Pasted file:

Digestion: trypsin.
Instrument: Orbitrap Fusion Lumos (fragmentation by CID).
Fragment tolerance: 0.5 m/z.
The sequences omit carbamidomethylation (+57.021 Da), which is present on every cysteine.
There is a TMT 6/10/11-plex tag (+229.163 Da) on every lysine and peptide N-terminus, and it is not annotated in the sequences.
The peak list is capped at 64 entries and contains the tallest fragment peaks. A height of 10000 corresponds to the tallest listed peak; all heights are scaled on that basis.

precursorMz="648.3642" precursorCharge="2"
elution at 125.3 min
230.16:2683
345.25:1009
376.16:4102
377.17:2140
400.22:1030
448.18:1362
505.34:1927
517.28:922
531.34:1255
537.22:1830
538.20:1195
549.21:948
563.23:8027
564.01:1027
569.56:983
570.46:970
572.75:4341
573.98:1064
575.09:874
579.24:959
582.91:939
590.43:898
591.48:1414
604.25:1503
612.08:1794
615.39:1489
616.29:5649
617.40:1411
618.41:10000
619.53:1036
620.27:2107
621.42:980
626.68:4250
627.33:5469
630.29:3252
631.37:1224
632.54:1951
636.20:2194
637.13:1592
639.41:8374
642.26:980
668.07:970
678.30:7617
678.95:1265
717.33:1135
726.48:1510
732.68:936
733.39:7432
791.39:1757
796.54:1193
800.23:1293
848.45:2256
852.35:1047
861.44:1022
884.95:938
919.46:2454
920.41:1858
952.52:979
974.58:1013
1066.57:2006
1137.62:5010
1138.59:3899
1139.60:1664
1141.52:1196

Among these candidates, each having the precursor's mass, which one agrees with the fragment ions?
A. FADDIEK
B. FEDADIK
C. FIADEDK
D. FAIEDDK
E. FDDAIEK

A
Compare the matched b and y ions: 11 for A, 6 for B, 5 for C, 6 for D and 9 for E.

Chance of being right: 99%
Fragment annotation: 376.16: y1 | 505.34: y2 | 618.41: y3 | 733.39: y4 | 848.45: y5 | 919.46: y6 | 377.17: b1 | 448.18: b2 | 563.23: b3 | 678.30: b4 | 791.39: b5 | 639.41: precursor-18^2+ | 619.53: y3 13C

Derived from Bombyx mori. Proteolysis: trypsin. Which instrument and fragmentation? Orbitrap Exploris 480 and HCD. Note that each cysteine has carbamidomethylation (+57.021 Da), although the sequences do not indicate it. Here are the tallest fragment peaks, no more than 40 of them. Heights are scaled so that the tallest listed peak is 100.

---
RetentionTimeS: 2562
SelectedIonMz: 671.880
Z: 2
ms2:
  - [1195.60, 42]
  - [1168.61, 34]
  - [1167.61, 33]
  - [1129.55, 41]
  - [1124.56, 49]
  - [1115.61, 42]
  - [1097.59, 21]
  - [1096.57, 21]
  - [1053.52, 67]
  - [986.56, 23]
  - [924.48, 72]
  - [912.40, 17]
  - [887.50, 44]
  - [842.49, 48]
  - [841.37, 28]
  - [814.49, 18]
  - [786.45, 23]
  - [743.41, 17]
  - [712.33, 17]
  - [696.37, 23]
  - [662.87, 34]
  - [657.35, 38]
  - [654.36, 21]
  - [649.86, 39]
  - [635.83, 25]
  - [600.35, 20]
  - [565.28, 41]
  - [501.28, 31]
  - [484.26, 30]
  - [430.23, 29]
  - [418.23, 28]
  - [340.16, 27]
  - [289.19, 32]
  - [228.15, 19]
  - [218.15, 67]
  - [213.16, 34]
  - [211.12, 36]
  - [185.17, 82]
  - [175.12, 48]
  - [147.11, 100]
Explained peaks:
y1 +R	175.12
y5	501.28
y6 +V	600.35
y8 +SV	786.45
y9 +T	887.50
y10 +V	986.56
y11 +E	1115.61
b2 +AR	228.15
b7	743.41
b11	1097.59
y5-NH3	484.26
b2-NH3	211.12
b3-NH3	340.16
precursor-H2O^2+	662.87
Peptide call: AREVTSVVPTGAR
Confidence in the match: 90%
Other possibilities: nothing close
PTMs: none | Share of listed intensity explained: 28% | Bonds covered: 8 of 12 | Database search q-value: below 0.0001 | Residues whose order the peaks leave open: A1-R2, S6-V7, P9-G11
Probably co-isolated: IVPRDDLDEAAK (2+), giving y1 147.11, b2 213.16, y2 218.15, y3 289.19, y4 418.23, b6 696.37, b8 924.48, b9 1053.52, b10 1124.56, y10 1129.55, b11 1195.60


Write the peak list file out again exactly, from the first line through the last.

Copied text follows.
Digestion: trypsin.
Instrument: Orbitrap Fusion Lumos (fragmentation by CID).
Fragment tolerance: 0.5 m/z.
The sequences omit carbamidomethylation (+57.021 Da), which is present on every cysteine.
There is a TMT 6/10/11-plex tag (+229.163 Da) on every lysine and peptide N-terminus, and it is not annotated in the sequences.
The peak list is capped at 64 entries and contains the tallest fragment peaks. A height of 10000 corresponds to the tallest listed peak; all heights are scaled on that basis.

precursorMz="648.3642" precursorCharge="2"
elution at 125.3 min
230.16:2683
345.25:1009
376.16:4102
377.17:2140
400.22:1030
448.18:1362
505.34:1927
517.28:922
531.34:1255
537.22:1830
538.20:1195
549.21:948
563.23:8027
564.01:1027
569.56:983
570.46:970
572.75:4341
573.98:1064
575.09:874
579.24:959
582.91:939
590.43:898
591.48:1414
604.25:1503
612.08:1794
615.39:1489
616.29:5649
617.40:1411
618.41:10000
619.53:1036
620.27:2107
621.42:980
626.68:4250
627.33:5469
630.29:3252
631.37:1224
632.54:1951
636.20:2194
637.13:1592
639.41:8374
642.26:980
668.07:970
678.30:7617
678.95:1265
717.33:1135
726.48:1510
732.68:936
733.39:7432
791.39:1757
796.54:1193
800.23:1293
848.45:2256
852.35:1047
861.44:1022
884.95:938
919.46:2454
920.41:1858
952.52:979
974.58:1013
1066.57:2006
1137.62:5010
1138.59:3899
1139.60:1664
1141.52:1196

Among these candidates, each having the precursor's mass, which one agrees with the fragment ions?
A. FADDIEK
B. FEDADIK
C. FIADEDK
D. FAIEDDK
E. FDDAIEK

A
Compare the matched b and y ions: 11 for A, 6 for B, 5 for C, 6 for D and 9 for E.

Chance of being right: 99%
Fragment annotation: 376.16: y1 | 505.34: y2 | 618.41: y3 | 733.39: y4 | 848.45: y5 | 919.46: y6 | 377.17: b1 | 448.18: b2 | 563.23: b3 | 678.30: b4 | 791.39: b5 | 639.41: precursor-18^2+ | 619.53: y3 13C

Derived from Bombyx mori. Proteolysis: trypsin. Which instrument and fragmentation? Orbitrap Exploris 480 and HCD. Note that each cysteine has carbamidomethylation (+57.021 Da), although the sequences do not indicate it. Here are the tallest fragment peaks, no more than 40 of them. Heights are scaled so that the tallest listed peak is 100.

---
RetentionTimeS: 2562
SelectedIonMz: 671.880
Z: 2
ms2:
  - [1195.60, 42]
  - [1168.61, 34]
  - [1167.61, 33]
  - [1129.55, 41]
  - [1124.56, 49]
  - [1115.61, 42]
  - [1097.59, 21]
  - [1096.57, 21]
  - [1053.52, 67]
  - [986.56, 23]
  - [924.48, 72]
  - [912.40, 17]
  - [887.50, 44]
  - [842.49, 48]
  - [841.37, 28]
  - [814.49, 18]
  - [786.45, 23]
  - [743.41, 17]
  - [712.33, 17]
  - [696.37, 23]
  - [662.87, 34]
  - [657.35, 38]
  - [654.36, 21]
  - [649.86, 39]
  - [635.83, 25]
  - [600.35, 20]
  - [565.28, 41]
  - [501.28, 31]
  - [484.26, 30]
  - [430.23, 29]
  - [418.23, 28]
  - [340.16, 27]
  - [289.19, 32]
  - [228.15, 19]
  - [218.15, 67]
  - [213.16, 34]
  - [211.12, 36]
  - [185.17, 82]
  - [175.12, 48]
  - [147.11, 100]
Explained peaks:
y1 +R	175.12
y5	501.28
y6 +V	600.35
y8 +SV	786.45
y9 +T	887.50
y10 +V	986.56
y11 +E	1115.61
b2 +AR	228.15
b7	743.41
b11	1097.59
y5-NH3	484.26
b2-NH3	211.12
b3-NH3	340.16
precursor-H2O^2+	662.87
Peptide call: AREVTSVVPTGAR
Confidence in the match: 90%
Other possibilities: nothing close
PTMs: none | Share of listed intensity explained: 28% | Bonds covered: 8 of 12 | Database search q-value: below 0.0001 | Residues whose order the peaks leave open: A1-R2, S6-V7, P9-G11
Probably co-isolated: IVPRDDLDEAAK (2+), giving y1 147.11, b2 213.16, y2 218.15, y3 289.19, y4 418.23, b6 696.37, b8 924.48, b9 1053.52, b10 1124.56, y10 1129.55, b11 1195.60